In the days of the American Revolution, life is difficult and death often comes early. Some patriots even welcome early death if it means they can help secure freedom for the people of the newly created United States of America.
The average life expectancy during this era was 36.
With death quite common in their everyday lives, children have always come to fear it at an early age.
It has always been well understood that when bad people die, they go to Hell.
Old-timers can still recall when church bells tolled for the dead so often, they were deemed by law to have become a public nuisance.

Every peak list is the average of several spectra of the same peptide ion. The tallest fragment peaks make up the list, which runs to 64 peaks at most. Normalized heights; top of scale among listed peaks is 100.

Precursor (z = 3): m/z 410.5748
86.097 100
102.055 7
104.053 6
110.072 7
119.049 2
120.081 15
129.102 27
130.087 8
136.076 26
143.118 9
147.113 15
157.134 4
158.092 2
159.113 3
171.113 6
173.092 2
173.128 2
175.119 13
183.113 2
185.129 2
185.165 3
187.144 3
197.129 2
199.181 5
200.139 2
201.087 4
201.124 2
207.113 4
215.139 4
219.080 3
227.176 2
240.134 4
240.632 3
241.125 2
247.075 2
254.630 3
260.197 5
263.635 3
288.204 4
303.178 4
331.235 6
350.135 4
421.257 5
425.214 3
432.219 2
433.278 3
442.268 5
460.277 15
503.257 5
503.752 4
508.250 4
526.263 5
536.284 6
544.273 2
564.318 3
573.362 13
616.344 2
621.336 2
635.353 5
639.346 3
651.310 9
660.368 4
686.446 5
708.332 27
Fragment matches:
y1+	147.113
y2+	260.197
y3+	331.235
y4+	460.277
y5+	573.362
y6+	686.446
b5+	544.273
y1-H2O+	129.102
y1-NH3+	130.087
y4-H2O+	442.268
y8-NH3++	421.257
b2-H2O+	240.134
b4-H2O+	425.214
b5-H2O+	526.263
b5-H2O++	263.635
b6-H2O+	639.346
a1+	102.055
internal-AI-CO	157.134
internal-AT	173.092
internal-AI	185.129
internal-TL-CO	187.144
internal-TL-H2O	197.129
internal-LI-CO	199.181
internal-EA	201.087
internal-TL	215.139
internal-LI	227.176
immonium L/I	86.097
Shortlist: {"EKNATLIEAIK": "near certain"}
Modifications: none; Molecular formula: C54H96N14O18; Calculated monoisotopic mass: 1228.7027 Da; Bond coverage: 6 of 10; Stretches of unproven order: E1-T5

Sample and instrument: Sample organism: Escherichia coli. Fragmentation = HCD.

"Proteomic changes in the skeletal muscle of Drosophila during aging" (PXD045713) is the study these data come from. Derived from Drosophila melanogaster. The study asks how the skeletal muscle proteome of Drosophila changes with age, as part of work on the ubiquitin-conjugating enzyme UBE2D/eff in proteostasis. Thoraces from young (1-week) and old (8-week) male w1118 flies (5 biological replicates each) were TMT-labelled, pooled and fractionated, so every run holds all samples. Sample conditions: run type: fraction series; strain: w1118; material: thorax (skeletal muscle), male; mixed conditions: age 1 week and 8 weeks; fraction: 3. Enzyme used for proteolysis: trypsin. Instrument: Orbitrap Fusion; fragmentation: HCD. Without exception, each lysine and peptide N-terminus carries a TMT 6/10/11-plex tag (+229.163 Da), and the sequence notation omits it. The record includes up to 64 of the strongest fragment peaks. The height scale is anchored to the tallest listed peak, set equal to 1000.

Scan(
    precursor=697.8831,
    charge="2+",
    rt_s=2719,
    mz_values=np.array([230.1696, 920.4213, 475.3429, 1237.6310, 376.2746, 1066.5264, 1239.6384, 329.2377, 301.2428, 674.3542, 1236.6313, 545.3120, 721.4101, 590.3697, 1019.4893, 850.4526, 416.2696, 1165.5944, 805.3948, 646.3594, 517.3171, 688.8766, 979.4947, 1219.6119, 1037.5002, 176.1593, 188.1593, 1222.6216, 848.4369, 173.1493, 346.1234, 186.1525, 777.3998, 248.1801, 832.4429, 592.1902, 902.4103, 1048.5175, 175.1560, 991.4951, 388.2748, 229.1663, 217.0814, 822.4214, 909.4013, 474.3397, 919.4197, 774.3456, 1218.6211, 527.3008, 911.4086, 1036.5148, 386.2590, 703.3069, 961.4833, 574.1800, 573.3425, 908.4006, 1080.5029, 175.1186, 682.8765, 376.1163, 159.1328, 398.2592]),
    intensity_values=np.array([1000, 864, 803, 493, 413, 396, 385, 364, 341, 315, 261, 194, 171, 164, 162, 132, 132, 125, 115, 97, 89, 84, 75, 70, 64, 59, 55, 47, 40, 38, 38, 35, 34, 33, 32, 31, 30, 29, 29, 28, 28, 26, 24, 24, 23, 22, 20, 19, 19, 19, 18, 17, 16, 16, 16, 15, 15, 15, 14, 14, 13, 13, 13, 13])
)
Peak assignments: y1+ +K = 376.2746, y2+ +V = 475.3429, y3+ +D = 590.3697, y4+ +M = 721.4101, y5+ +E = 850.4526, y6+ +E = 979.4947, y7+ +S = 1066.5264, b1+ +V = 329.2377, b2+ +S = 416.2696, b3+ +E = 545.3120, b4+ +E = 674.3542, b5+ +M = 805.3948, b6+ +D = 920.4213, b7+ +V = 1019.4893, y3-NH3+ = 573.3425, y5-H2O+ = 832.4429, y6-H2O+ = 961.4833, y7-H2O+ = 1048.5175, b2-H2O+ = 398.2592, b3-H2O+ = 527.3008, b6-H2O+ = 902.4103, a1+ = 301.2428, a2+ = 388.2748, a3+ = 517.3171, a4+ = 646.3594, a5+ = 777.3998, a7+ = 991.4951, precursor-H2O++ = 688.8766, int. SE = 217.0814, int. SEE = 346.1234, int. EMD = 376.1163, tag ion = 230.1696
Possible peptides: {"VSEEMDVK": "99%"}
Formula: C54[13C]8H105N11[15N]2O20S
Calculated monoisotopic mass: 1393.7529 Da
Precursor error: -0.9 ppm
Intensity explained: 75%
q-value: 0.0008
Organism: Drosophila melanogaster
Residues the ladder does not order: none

In a more optimistic view of the afterlife, cherubs have started to replace death’s heads on tombstones.
The body has never been preserved, but is buried and mixed with the elements in places deemed to be as restful as the cradle.
After the Revolutionary War, civic symbols, such as urns and willows, have begun to appear more often on grave markers.
1754 - French and Indian War begins (also known as Seven Years' War)
1760 - Population of American colonists reaches 1,500,000
1775 - First casualties in the War of Independence at Concord
1789 - French Revolution begins
1793 - Reign of Terror begins in France
1796 - Napoleon defeats Austria
1800 - Native population in present-day U.S.A. falls to 600,000 due to disease and warfare